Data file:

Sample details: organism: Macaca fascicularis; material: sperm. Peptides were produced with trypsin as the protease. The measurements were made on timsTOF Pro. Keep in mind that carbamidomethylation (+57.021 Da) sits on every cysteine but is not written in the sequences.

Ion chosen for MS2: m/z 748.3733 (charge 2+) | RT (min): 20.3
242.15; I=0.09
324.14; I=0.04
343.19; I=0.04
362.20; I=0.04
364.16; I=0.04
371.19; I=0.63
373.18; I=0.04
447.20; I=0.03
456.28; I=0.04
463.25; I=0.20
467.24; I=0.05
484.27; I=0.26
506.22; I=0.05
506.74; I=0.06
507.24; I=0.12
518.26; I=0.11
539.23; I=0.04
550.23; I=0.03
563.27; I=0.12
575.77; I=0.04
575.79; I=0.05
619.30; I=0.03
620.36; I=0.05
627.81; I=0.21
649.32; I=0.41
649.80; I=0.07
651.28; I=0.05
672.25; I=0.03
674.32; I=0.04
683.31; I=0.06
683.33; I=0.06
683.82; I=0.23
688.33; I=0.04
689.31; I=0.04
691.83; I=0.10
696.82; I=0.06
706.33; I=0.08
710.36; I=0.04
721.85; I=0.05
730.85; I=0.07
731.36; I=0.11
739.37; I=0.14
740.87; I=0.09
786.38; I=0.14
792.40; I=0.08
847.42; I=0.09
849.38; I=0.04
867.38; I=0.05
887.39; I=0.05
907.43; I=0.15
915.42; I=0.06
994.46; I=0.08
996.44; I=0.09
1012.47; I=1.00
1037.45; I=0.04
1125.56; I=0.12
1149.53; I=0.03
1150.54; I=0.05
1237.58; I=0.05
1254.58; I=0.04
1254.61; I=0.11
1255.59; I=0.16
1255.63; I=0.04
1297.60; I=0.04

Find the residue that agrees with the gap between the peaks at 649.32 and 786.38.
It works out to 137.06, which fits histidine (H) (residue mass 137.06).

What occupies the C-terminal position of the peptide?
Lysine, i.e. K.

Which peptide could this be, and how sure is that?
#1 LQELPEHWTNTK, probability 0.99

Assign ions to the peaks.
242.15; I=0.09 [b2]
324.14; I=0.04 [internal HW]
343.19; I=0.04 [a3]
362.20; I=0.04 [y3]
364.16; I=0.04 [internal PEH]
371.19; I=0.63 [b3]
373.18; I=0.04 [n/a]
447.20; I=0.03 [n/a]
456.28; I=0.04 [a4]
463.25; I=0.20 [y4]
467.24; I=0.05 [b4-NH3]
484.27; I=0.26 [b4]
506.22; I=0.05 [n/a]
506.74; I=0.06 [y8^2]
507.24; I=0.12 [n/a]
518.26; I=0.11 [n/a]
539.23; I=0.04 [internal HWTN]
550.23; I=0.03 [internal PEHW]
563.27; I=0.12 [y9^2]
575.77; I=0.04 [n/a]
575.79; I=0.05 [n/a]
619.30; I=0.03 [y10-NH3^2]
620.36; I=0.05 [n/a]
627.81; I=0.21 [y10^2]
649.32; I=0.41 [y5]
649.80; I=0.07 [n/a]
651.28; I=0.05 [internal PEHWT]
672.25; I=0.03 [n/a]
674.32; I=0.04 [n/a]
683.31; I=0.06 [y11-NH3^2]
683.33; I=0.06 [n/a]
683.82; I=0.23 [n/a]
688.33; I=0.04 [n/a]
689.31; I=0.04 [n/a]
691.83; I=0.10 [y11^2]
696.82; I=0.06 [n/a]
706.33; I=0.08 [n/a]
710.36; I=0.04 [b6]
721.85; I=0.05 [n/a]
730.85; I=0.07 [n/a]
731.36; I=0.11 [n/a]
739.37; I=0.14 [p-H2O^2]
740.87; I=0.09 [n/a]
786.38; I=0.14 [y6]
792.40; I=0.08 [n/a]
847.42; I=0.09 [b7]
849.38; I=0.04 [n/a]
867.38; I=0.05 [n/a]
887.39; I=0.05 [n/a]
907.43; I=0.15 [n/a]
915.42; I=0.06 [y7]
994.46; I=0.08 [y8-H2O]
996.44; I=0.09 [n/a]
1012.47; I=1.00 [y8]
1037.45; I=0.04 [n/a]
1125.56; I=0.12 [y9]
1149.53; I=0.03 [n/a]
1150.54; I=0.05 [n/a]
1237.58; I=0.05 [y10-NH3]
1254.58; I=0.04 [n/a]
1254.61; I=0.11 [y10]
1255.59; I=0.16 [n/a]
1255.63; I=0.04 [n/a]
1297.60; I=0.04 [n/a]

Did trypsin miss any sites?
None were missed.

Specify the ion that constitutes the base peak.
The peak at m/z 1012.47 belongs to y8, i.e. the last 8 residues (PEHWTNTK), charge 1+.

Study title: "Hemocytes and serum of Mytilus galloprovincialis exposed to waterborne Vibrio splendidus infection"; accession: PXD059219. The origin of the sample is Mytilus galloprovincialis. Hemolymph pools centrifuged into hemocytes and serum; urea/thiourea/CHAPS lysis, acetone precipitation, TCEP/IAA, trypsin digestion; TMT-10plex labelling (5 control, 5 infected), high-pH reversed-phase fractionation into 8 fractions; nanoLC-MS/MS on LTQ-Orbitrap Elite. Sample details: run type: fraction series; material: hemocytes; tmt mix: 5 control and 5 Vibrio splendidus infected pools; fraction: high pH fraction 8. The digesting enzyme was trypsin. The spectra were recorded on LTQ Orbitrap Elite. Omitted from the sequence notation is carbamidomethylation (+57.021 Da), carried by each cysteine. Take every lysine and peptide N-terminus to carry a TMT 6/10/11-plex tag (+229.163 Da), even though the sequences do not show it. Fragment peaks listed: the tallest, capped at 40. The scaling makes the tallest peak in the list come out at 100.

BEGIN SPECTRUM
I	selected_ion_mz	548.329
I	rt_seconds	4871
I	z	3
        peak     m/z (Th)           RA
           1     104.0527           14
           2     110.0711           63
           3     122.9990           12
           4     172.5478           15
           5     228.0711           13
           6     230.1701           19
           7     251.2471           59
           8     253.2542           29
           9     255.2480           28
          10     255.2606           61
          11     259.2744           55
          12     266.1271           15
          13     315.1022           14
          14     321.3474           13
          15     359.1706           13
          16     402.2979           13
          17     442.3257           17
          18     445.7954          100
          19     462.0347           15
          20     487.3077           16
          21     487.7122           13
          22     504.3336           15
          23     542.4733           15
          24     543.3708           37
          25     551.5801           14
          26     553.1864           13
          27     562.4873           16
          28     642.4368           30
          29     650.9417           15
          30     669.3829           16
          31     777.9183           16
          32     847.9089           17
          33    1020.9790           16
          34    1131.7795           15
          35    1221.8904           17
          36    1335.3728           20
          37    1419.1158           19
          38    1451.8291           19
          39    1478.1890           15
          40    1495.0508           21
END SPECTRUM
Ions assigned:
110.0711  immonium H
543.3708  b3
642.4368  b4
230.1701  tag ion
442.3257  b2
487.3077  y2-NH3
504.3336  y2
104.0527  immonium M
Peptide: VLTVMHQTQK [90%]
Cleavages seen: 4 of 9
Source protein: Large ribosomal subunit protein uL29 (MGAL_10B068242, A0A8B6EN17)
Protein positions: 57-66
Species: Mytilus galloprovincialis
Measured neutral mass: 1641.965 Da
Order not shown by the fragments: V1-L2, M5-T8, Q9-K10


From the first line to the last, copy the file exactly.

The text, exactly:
Sample details: organism: Macaca fascicularis; material: sperm. Peptides were produced with trypsin as the protease. The measurements were made on timsTOF Pro. Keep in mind that carbamidomethylation (+57.021 Da) sits on every cysteine but is not written in the sequences.

Ion chosen for MS2: m/z 748.3733 (charge 2+) | RT (min): 20.3
242.15; I=0.09
324.14; I=0.04
343.19; I=0.04
362.20; I=0.04
364.16; I=0.04
371.19; I=0.63
373.18; I=0.04
447.20; I=0.03
456.28; I=0.04
463.25; I=0.20
467.24; I=0.05
484.27; I=0.26
506.22; I=0.05
506.74; I=0.06
507.24; I=0.12
518.26; I=0.11
539.23; I=0.04
550.23; I=0.03
563.27; I=0.12
575.77; I=0.04
575.79; I=0.05
619.30; I=0.03
620.36; I=0.05
627.81; I=0.21
649.32; I=0.41
649.80; I=0.07
651.28; I=0.05
672.25; I=0.03
674.32; I=0.04
683.31; I=0.06
683.33; I=0.06
683.82; I=0.23
688.33; I=0.04
689.31; I=0.04
691.83; I=0.10
696.82; I=0.06
706.33; I=0.08
710.36; I=0.04
721.85; I=0.05
730.85; I=0.07
731.36; I=0.11
739.37; I=0.14
740.87; I=0.09
786.38; I=0.14
792.40; I=0.08
847.42; I=0.09
849.38; I=0.04
867.38; I=0.05
887.39; I=0.05
907.43; I=0.15
915.42; I=0.06
994.46; I=0.08
996.44; I=0.09
1012.47; I=1.00
1037.45; I=0.04
1125.56; I=0.12
1149.53; I=0.03
1150.54; I=0.05
1237.58; I=0.05
1254.58; I=0.04
1254.61; I=0.11
1255.59; I=0.16
1255.63; I=0.04
1297.60; I=0.04

Find the residue that agrees with the gap between the peaks at 649.32 and 786.38.
It works out to 137.06, which fits histidine (H) (residue mass 137.06).

What occupies the C-terminal position of the peptide?
Lysine, i.e. K.

Which peptide could this be, and how sure is that?
#1 LQELPEHWTNTK, probability 0.99

Assign ions to the peaks.
242.15; I=0.09 [b2]
324.14; I=0.04 [internal HW]
343.19; I=0.04 [a3]
362.20; I=0.04 [y3]
364.16; I=0.04 [internal PEH]
371.19; I=0.63 [b3]
373.18; I=0.04 [n/a]
447.20; I=0.03 [n/a]
456.28; I=0.04 [a4]
463.25; I=0.20 [y4]
467.24; I=0.05 [b4-NH3]
484.27; I=0.26 [b4]
506.22; I=0.05 [n/a]
506.74; I=0.06 [y8^2]
507.24; I=0.12 [n/a]
518.26; I=0.11 [n/a]
539.23; I=0.04 [internal HWTN]
550.23; I=0.03 [internal PEHW]
563.27; I=0.12 [y9^2]
575.77; I=0.04 [n/a]
575.79; I=0.05 [n/a]
619.30; I=0.03 [y10-NH3^2]
620.36; I=0.05 [n/a]
627.81; I=0.21 [y10^2]
649.32; I=0.41 [y5]
649.80; I=0.07 [n/a]
651.28; I=0.05 [internal PEHWT]
672.25; I=0.03 [n/a]
674.32; I=0.04 [n/a]
683.31; I=0.06 [y11-NH3^2]
683.33; I=0.06 [n/a]
683.82; I=0.23 [n/a]
688.33; I=0.04 [n/a]
689.31; I=0.04 [n/a]
691.83; I=0.10 [y11^2]
696.82; I=0.06 [n/a]
706.33; I=0.08 [n/a]
710.36; I=0.04 [b6]
721.85; I=0.05 [n/a]
730.85; I=0.07 [n/a]
731.36; I=0.11 [n/a]
739.37; I=0.14 [p-H2O^2]
740.87; I=0.09 [n/a]
786.38; I=0.14 [y6]
792.40; I=0.08 [n/a]
847.42; I=0.09 [b7]
849.38; I=0.04 [n/a]
867.38; I=0.05 [n/a]
887.39; I=0.05 [n/a]
907.43; I=0.15 [n/a]
915.42; I=0.06 [y7]
994.46; I=0.08 [y8-H2O]
996.44; I=0.09 [n/a]
1012.47; I=1.00 [y8]
1037.45; I=0.04 [n/a]
1125.56; I=0.12 [y9]
1149.53; I=0.03 [n/a]
1150.54; I=0.05 [n/a]
1237.58; I=0.05 [y10-NH3]
1254.58; I=0.04 [n/a]
1254.61; I=0.11 [y10]
1255.59; I=0.16 [n/a]
1255.63; I=0.04 [n/a]
1297.60; I=0.04 [n/a]

Did trypsin miss any sites?
None were missed.

Specify the ion that constitutes the base peak.
The peak at m/z 1012.47 belongs to y8, i.e. the last 8 residues (PEHWTNTK), charge 1+.

Study title: "Hemocytes and serum of Mytilus galloprovincialis exposed to waterborne Vibrio splendidus infection"; accession: PXD059219. The origin of the sample is Mytilus galloprovincialis. Hemolymph pools centrifuged into hemocytes and serum; urea/thiourea/CHAPS lysis, acetone precipitation, TCEP/IAA, trypsin digestion; TMT-10plex labelling (5 control, 5 infected), high-pH reversed-phase fractionation into 8 fractions; nanoLC-MS/MS on LTQ-Orbitrap Elite. Sample details: run type: fraction series; material: hemocytes; tmt mix: 5 control and 5 Vibrio splendidus infected pools; fraction: high pH fraction 8. The digesting enzyme was trypsin. The spectra were recorded on LTQ Orbitrap Elite. Omitted from the sequence notation is carbamidomethylation (+57.021 Da), carried by each cysteine. Take every lysine and peptide N-terminus to carry a TMT 6/10/11-plex tag (+229.163 Da), even though the sequences do not show it. Fragment peaks listed: the tallest, capped at 40. The scaling makes the tallest peak in the list come out at 100.

BEGIN SPECTRUM
I	selected_ion_mz	548.329
I	rt_seconds	4871
I	z	3
        peak     m/z (Th)           RA
           1     104.0527           14
           2     110.0711           63
           3     122.9990           12
           4     172.5478           15
           5     228.0711           13
           6     230.1701           19
           7     251.2471           59
           8     253.2542           29
           9     255.2480           28
          10     255.2606           61
          11     259.2744           55
          12     266.1271           15
          13     315.1022           14
          14     321.3474           13
          15     359.1706           13
          16     402.2979           13
          17     442.3257           17
          18     445.7954          100
          19     462.0347           15
          20     487.3077           16
          21     487.7122           13
          22     504.3336           15
          23     542.4733           15
          24     543.3708           37
          25     551.5801           14
          26     553.1864           13
          27     562.4873           16
          28     642.4368           30
          29     650.9417           15
          30     669.3829           16
          31     777.9183           16
          32     847.9089           17
          33    1020.9790           16
          34    1131.7795           15
          35    1221.8904           17
          36    1335.3728           20
          37    1419.1158           19
          38    1451.8291           19
          39    1478.1890           15
          40    1495.0508           21
END SPECTRUM
Ions assigned:
110.0711  immonium H
543.3708  b3
642.4368  b4
230.1701  tag ion
442.3257  b2
487.3077  y2-NH3
504.3336  y2
104.0527  immonium M
Peptide: VLTVMHQTQK [90%]
Cleavages seen: 4 of 9
Source protein: Large ribosomal subunit protein uL29 (MGAL_10B068242, A0A8B6EN17)
Protein positions: 57-66
Species: Mytilus galloprovincialis
Measured neutral mass: 1641.965 Da
Order not shown by the fragments: V1-L2, M5-T8, Q9-K10